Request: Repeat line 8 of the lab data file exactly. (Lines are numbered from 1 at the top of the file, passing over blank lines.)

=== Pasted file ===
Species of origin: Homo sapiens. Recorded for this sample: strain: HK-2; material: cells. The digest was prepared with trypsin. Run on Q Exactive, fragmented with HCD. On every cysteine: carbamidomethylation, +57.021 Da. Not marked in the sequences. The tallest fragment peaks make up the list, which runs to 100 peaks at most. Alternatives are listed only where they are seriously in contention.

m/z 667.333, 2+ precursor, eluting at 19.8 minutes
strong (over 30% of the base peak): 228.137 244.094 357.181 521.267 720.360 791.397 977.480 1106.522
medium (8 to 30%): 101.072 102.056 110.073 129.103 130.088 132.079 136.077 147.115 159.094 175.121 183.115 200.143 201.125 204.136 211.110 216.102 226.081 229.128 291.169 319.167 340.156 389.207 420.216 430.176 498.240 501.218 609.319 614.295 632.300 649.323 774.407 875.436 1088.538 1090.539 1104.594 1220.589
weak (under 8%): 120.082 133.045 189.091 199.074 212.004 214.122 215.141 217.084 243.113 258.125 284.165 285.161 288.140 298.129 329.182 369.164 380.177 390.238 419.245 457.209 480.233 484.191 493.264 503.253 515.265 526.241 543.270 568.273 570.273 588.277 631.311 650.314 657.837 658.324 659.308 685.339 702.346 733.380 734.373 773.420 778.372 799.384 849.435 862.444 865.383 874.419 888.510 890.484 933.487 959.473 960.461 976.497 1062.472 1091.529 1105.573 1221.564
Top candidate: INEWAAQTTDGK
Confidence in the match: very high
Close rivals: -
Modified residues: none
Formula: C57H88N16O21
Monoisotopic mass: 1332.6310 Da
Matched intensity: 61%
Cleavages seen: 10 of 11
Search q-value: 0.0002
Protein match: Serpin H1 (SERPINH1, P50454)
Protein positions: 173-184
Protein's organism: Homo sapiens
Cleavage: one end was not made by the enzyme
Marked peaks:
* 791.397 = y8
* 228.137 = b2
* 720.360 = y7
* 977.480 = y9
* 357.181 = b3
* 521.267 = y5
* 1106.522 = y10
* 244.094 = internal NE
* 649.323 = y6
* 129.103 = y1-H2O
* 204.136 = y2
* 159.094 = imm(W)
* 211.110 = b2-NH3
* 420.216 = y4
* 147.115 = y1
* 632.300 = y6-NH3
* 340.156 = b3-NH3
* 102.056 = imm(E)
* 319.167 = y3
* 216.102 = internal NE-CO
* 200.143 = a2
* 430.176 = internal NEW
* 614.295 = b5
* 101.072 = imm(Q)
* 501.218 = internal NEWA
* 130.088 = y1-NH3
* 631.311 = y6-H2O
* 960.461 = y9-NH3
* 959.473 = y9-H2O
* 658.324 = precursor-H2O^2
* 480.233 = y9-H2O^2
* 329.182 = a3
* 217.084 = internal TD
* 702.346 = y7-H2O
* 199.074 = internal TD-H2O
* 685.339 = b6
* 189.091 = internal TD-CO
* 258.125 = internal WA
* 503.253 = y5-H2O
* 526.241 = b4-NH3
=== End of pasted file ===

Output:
Close rivals: -